By Karen Dallimore
To Trim or Not to Trim? That is the Question!
By Karen Dallimore
The University of Saskatchewan has been examining the impact of microwave toe trimming on the productivity and welfare of commercial turkeys – both in hens (Experiment 1) and in toms (Experiment 2). As part of her M.Sc. candidacy, Jocelyn Fournier led the turkey tom research.
In Fournier’s work, nine replicate pens of 17 commercial Hybrid Converter toms were grown to 20 weeks of age. One-half of these toms were trimmed (T) using the Nova-Tech Microwave Claw Processor at a commercial hatchery on day of hatch, while the other half were untrimmed (UT), but sham treated on the same equipment.
To facilitate a comprehensive understanding of the toe treatment, a wide range of response variables were measured, including those related to production (body weight, feed intake, feed efficiency), health (mortality and morbidity, histological healing), mobility (through gait score), balance parameters (toe length, posture assessment) and behaviour.
As well, the birds were followed to the commercial slaughterhouse, where their carcasses were examined for scratching and lesions.
Body weight did not differ between the birds until 91 days of age, at which point the UT toms were heavier than the T (12.23 versus 11.93 kg). This trend continued to the final weights at 20 weeks, which were 21.70 for the UT birds and 21.15 kg for the T toms.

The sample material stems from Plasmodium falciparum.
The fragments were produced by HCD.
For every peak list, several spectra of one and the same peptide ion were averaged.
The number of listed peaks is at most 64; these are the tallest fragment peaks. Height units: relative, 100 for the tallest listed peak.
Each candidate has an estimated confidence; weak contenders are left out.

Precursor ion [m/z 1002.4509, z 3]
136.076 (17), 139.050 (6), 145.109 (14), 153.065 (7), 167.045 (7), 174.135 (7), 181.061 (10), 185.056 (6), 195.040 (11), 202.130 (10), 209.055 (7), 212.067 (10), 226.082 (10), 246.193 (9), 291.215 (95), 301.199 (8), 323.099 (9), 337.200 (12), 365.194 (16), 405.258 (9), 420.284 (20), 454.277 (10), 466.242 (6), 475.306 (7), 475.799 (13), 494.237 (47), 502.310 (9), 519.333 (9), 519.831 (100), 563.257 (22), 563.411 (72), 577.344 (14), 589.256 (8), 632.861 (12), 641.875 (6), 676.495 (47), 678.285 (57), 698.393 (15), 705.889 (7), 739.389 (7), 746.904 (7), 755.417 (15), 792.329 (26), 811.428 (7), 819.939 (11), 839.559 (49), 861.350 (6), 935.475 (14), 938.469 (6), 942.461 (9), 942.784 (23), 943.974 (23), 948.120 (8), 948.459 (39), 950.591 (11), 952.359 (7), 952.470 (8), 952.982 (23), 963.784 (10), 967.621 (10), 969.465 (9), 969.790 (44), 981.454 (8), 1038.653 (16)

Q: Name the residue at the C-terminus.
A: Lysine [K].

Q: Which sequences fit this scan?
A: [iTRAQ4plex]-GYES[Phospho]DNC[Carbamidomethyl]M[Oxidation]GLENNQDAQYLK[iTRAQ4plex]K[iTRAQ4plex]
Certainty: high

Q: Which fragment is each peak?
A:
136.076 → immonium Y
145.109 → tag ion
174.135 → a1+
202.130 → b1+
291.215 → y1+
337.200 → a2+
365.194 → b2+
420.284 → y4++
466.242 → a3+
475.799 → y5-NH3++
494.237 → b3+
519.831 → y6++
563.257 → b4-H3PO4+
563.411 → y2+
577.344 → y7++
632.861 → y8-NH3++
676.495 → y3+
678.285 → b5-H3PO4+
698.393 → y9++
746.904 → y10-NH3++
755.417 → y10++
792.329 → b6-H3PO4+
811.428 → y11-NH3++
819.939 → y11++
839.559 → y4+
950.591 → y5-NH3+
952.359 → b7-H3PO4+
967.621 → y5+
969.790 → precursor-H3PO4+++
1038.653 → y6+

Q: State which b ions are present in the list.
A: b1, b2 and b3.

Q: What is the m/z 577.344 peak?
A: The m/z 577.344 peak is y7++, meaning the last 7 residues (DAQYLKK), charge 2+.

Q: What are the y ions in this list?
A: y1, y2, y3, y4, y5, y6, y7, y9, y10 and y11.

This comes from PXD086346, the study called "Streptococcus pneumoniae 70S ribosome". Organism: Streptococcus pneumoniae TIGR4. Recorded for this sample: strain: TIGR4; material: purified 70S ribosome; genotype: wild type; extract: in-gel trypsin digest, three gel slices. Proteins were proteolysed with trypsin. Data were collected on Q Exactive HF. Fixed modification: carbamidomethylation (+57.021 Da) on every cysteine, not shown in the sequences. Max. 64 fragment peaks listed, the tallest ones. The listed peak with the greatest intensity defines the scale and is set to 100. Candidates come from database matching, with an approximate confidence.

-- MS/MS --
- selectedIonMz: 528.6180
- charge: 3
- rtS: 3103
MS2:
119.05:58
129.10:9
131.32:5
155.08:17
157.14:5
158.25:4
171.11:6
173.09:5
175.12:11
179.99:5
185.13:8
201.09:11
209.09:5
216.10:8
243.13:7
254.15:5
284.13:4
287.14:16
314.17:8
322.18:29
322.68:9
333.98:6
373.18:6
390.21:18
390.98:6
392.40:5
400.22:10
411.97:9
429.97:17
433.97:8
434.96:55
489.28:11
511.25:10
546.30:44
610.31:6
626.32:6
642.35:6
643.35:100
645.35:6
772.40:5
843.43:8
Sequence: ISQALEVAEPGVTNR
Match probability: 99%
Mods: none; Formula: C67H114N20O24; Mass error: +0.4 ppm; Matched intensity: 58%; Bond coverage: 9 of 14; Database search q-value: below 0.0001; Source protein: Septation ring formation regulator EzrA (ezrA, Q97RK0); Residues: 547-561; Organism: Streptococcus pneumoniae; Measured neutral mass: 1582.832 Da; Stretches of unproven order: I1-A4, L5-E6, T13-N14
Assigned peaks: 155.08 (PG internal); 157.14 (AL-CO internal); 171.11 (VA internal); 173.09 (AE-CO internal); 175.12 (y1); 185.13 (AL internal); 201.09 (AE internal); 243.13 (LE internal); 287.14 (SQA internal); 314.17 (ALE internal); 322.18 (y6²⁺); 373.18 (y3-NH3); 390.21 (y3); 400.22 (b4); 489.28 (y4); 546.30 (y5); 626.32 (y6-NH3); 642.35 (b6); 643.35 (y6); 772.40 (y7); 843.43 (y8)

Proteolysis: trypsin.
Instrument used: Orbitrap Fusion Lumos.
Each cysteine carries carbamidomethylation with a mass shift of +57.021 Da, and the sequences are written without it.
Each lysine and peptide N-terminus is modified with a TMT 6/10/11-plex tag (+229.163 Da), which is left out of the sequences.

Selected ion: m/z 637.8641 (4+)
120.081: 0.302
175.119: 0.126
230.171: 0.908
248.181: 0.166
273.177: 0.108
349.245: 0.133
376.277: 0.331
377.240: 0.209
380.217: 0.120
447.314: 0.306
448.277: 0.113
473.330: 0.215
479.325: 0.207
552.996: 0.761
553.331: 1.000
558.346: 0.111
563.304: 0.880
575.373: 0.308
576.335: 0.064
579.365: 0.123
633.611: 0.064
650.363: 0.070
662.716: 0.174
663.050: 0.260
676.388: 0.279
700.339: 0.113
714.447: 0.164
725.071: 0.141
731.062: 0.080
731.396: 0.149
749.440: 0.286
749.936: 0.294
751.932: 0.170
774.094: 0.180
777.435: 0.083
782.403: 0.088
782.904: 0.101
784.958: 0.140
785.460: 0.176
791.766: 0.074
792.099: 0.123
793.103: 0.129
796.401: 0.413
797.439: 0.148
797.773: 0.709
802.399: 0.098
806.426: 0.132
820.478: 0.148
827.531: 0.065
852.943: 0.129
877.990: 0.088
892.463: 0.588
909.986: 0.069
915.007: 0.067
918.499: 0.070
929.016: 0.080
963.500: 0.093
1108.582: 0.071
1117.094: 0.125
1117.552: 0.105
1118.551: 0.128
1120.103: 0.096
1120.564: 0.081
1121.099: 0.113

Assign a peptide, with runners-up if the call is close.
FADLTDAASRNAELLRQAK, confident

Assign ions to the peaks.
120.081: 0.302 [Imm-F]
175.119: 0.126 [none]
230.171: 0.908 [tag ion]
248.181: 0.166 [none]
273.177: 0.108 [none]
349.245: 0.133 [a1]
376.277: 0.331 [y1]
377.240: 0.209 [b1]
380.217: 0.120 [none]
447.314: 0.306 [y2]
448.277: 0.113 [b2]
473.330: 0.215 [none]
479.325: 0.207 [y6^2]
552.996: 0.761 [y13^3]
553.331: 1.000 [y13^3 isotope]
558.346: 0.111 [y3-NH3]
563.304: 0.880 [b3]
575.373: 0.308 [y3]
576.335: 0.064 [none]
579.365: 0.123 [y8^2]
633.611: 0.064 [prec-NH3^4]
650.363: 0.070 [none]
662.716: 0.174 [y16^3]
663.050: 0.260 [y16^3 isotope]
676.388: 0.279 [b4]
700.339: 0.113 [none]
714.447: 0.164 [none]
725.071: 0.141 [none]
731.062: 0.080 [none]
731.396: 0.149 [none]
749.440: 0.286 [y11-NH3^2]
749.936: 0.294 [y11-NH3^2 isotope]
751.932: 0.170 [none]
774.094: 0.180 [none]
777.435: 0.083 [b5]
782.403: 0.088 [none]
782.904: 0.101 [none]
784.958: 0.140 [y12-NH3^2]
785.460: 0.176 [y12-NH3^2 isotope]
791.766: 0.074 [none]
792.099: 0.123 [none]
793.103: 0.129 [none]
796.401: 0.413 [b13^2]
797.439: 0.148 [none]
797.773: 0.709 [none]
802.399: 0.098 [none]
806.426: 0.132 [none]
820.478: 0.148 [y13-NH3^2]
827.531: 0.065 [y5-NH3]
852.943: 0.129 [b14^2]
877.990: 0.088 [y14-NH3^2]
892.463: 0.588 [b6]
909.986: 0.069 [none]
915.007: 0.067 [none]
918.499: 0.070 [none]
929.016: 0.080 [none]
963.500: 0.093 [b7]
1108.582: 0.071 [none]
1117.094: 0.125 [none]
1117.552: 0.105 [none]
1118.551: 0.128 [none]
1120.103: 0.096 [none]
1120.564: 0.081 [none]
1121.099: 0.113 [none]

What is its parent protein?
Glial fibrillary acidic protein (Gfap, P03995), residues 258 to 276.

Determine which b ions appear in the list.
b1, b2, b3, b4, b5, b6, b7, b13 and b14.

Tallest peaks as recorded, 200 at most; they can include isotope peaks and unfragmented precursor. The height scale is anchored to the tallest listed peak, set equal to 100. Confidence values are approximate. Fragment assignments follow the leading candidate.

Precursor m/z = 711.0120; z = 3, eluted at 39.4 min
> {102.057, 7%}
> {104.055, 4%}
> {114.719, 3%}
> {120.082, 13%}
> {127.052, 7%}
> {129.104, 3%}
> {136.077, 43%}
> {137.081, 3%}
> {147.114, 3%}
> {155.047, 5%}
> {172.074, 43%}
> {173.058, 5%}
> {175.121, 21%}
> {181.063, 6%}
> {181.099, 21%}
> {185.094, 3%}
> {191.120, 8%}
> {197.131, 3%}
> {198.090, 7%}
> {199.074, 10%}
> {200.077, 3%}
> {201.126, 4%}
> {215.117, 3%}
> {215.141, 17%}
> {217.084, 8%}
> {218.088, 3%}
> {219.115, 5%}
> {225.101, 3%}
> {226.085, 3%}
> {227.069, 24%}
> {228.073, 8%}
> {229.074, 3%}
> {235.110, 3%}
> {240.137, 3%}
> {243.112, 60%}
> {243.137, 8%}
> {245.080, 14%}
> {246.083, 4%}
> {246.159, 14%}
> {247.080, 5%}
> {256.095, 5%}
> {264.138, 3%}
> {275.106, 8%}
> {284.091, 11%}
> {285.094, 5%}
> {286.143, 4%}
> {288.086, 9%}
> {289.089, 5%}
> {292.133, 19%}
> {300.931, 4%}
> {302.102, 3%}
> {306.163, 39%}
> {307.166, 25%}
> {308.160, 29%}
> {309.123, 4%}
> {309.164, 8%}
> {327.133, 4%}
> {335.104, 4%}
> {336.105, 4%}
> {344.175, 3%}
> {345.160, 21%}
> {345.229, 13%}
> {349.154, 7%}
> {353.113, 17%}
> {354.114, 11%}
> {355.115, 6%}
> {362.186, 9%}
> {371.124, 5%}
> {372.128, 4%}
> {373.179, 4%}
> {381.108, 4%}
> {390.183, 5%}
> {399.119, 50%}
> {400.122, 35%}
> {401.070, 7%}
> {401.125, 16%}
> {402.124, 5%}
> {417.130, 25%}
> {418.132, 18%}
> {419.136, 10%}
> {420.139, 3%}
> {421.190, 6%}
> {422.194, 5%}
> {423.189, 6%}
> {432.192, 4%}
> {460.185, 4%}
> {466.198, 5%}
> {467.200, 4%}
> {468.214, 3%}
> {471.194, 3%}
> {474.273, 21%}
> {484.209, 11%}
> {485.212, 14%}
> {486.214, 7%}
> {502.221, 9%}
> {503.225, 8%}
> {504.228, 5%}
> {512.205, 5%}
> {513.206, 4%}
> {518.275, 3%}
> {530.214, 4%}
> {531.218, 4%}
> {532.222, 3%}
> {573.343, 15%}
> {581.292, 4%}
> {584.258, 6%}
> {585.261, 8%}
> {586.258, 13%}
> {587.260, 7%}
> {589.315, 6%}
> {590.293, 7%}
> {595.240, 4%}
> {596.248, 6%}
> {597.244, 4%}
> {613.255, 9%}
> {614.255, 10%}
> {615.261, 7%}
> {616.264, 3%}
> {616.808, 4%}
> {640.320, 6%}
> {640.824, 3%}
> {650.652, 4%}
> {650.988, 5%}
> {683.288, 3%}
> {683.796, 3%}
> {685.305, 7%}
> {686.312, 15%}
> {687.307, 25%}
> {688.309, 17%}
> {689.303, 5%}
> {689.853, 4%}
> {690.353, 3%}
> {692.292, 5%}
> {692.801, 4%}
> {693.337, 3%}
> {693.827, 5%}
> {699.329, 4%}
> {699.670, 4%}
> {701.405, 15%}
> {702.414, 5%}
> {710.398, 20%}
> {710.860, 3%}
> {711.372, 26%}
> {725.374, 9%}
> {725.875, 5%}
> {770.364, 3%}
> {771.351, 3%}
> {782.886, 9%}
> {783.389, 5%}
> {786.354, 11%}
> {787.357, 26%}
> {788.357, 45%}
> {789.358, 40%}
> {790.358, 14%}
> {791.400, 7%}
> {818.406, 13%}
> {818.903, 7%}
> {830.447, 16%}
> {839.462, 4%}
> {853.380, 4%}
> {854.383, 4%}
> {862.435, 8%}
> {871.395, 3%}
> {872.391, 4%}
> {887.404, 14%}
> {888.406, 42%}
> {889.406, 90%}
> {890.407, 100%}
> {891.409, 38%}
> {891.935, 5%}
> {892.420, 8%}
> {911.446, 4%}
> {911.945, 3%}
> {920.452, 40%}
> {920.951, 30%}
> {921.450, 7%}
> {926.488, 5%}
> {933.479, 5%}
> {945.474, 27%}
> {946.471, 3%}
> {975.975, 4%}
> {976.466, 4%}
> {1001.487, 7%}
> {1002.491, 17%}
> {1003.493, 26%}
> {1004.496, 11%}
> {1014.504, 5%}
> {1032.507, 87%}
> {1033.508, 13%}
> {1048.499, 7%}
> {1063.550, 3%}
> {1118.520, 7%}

Feed consumption differed during the first seven days, with the T birds consuming less feed (0.117 kg) than the UT birds (0.133) – which may be indicative of pain or an unknown sensation in the toes. However, the seven-to-14-day period showed no difference in feed consumption, indicating that the earlier effect was short lasting.
Feed consumption was reduced again for the T birds late in the experiment and could be related to their reduced growth rate at this time. No differences in feed efficiency were noted throughout the trial.
Behavioural monitoring indicated that UT birds were more lethargic on day one and spent less time inactively resting, but more time feeding, standing and walking. Similar results were shown at three and five days of age, which were proven to be significant or approaching significance.
This change in behaviour corresponds to the reduced feed intake of the T birds noted above, with a similar interpretation of pain or abnormal sensations in treated toes. Behavioural observations at 133 days found no differences, except that T birds stood more (27.1 per cent) and walked less (4.6 per cent) than UT turkeys (24.1 and 5.6 per cent, respectively).
However, gait score measured at seven, 11, 16 and 20 weeks of age did not differ between the treatments.
As turkeys age and their size increases, shorter toes on T birds may result in an inability to maintain balance. In order to assess balance, Fournier measured the angle between a horizontal line through the point where the breast meets the leg, and a line from that point following the line of the breast.
No differences were noted between toms of the two treatments in this study; however, a significant change occurred as the birds aged, regardless of treatment.
Finally, the level of scratching on the carcasses did not differ between treatments. This is in contrast to the data found in the hen flock, where UT carcasses had significantly more severe scratches than the T carcasses.
Fournier concludes that, based on this study focusing on productivity and welfare, toe trimming of heavy turkey toms may not be necessary.
This new regular series of articles is part of the communications plan of the Poultry Welfare Centre. For more information, visit the Canadian Virtual Centre for Poultry Welfare at http://poultrywelfarecentre.ca.